Foreshadowing the turbulent road ahead to Pakistan's presidential elections, on Friday the government dismissed the outspoken chief justice of the Supreme Court. Analysts say the move is just one of several that amplify President Pervez Musharraf's calculated bid to cling to power.
Amid national outcry, Pakistan's government quickly defended the dismissal, the first time a member of the Supreme Court has effectively been removed under the Constitution.
"The action against the [chief justice] is in line with the law and Constitution, and such action would be taken on complaints against any entity," Pakistani Prime Minister Shaukut Aziz told local media Saturday.
But critics say that silencing Chief Justice Iftikhar Muhammed Chaudhry, seen as a potential obstacle to the legality of Mr. Musharraf's reelection bid, has cast further doubt that the elections scheduled between September and November will be free and fair. His removal, they add, also highlights a period of crisis for Musharraf: With elections on the horizon and his political base eroded, he is turning to heavy-handed tactics to secure victory at the polls..
"This is part of the larger plan for Musharraf to take control of all institutions and dominate whatever political process is left," says S. Akbar Zaidi, an independent social scientist in Karachi.
Justice Chaudhry's dismissal unleashed a frenzy from the press and a revolt from lawyers across the country, who called for a nationwide strike on Monday.
Since Musharraf appointed him in 2005, Chaudhry has made a name for himself by doing precisely what the administration has wanted least: He aired its dirty laundry and issued judgments seeking rectification. Last year he blocked a government bid to sell the majority of the state-owned Pakistan Steel Mills to a private consortium, a blow that proved a rare and embarrassing check on the administration.
Following public outcry in January, Chaudhry also compelled the government to trace the whereabouts of terrorism suspects, many of whom had been allegedly jailed without evidence and prevented from contacting their families. When results were not produced fast enough, Chaudhry chastised a government lawyer and expressed disappointment with the administration's efforts, a spat the media seized upon.
Some observers speculate that, given Chaudhry's antagonistic strain, the president's office may have feared that he would block the legality of Musharraf's reelection bid. On Friday, he was asked to step down from his post, pending an investigation into charges of judicial misconduct.
"Chaudhry has shown more independence than the government thought," says Sen. Farhatullah Babar, a spokesman for the opposition Pakistan People's Party. "Probably the government would be suspicious that Chaudhry would not toe the government line."
There is no doubt that Musharraf, as both president and the chief of army staff, still holds the real power. But years of military rule and increasing isolation have frayed his shroud of legitimacy and his pro-Western economic and political policies have undercut his political base and popular support.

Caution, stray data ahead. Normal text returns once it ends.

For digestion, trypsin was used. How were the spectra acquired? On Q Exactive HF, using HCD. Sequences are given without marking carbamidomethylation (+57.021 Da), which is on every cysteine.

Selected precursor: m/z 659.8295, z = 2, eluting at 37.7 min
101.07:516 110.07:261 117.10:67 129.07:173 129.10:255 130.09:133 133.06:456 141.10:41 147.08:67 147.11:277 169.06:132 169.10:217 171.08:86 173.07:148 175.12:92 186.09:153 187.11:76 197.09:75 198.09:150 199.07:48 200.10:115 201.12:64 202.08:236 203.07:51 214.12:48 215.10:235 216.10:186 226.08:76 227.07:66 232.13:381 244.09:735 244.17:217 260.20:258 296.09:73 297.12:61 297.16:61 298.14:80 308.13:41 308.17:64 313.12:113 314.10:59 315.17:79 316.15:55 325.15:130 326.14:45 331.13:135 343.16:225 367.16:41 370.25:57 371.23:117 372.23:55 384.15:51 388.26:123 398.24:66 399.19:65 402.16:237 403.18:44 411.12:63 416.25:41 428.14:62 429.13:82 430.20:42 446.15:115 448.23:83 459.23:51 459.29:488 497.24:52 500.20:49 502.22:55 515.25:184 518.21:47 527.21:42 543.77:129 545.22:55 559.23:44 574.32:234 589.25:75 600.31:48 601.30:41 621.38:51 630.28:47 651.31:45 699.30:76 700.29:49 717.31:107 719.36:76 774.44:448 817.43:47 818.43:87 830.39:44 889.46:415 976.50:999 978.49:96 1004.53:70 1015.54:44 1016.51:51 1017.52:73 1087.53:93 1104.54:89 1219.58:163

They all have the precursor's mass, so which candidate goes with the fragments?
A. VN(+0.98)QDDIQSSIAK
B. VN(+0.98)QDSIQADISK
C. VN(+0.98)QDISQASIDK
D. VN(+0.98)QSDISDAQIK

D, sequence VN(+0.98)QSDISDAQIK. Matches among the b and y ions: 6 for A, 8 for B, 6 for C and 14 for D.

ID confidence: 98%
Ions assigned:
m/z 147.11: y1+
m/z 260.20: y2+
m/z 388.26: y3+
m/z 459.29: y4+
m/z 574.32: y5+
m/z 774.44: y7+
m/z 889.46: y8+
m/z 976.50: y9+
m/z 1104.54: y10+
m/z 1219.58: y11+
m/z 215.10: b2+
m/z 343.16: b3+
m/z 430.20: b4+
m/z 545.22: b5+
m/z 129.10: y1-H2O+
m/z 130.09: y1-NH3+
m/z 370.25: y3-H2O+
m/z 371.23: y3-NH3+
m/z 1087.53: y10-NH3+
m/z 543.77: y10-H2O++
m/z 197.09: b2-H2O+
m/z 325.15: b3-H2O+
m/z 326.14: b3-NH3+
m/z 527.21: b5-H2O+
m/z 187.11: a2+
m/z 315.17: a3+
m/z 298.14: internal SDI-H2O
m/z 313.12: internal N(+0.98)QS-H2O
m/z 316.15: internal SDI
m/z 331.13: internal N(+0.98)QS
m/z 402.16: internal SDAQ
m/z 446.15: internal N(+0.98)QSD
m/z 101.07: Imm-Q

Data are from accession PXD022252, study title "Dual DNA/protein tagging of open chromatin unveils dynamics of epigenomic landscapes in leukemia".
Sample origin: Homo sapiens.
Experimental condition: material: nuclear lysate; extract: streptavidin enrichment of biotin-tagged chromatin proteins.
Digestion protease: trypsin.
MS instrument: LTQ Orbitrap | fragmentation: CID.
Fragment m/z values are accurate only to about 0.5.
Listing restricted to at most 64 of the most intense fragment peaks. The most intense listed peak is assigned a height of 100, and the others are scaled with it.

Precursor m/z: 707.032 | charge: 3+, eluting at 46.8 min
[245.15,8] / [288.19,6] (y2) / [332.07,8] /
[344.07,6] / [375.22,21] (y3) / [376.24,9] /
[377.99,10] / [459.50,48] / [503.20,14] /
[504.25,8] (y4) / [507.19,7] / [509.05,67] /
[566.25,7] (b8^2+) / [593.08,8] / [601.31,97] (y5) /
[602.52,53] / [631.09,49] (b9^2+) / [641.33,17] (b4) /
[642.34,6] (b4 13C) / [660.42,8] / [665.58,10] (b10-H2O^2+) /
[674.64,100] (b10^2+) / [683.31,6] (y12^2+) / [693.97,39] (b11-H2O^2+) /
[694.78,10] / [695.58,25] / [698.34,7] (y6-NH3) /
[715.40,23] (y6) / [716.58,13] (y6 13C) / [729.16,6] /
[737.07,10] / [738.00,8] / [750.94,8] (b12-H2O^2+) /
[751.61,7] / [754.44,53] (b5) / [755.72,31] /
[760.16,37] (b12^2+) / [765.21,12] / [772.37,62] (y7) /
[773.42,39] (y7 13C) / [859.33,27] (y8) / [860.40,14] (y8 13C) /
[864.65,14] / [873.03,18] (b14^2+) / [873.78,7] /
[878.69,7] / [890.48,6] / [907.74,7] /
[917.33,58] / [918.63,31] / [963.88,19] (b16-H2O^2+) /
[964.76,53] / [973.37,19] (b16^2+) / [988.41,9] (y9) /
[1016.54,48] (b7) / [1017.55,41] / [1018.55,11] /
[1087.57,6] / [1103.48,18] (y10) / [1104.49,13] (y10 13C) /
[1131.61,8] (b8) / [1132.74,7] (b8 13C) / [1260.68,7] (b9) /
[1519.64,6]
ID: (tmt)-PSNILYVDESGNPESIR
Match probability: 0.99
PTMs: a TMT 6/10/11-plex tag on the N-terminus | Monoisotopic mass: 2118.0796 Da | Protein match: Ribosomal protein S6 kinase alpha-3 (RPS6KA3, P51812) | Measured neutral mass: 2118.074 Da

"Unlike [former military rulers] Ayub Khan and Zia ul-Haq, who created a large domestic constituency, Musharraf has never been able to create a constituency. His survival has been dependent on external support," says Kaiser Bengali, a political analyst in Karachi.
As a result, he's driven to extra- constitutional gambits to maintain his legitimacy, analysts say. In 2000, while the Constitution was suspended, he removed 18 judges from the bench, including another chief justice, when they failed to take oaths legitimizing his coup.
More recently, he's indicated that he may run for reelection while still in uniform. But that would violate a Constitutional amendment he passed in 2004, which allows him to hold both the offices of president and army chief of staff only until his current presidential term expires in 2007.
"Previous rulers have tried to at least live by the ... spirit of the law," says Mr. Bengali.
Chaudhry may have found fault with this and other recent controversies if they were ever brought before the Supreme Court, suggesting why Musharraf may have sought to silence him, according to analysts.
Among such legal disputes is Musharraf's departure from standard parliamentary procedure for the upcoming elections.
In a normal Parliamentary system, the national and provincial assemblies first dissolve, hold new elections, and then, when newly constituted, elect a president as an electoral college. But in February, the government announced that the president will be elected by the current national and provincial assemblies before their terms expire in November.
To justify his departure from normal procedure, Musharraf cites a Constitutional amendment he passed in 2002 that changes the election dates. The government insists that, in holding presidential elections first, it is simply following the letter of the new law.
But critics say it's a blatant manipulation. The current assemblies are so stacked in Musharraf's favor, they claim, that he is certain to be reelected. If new Parliamentary elections were held first, they might bring in a bloc of opposition.
"From the points of view of both the sitting assemblies and his uniform, [Musharraf] knows these things will eventually land in the courts," says Senator Babar.
Yet government officials deny that Chaudhry was removed to prevent such a review.
"Pure speculation. There's no coincidence between the two," says Sen. Tariq Azim Khan, the state minister of information, adding that Chaudhry was "put in abeyance," according to Constitutional provisions, because the president filed an allegation of "judicial misconduct" against him last week.
The misconduct charges have not been made public, which Mr. Khan says is standard procedure until an official review is held by the Supreme Judicial Council, which even then may keep them undisclosed.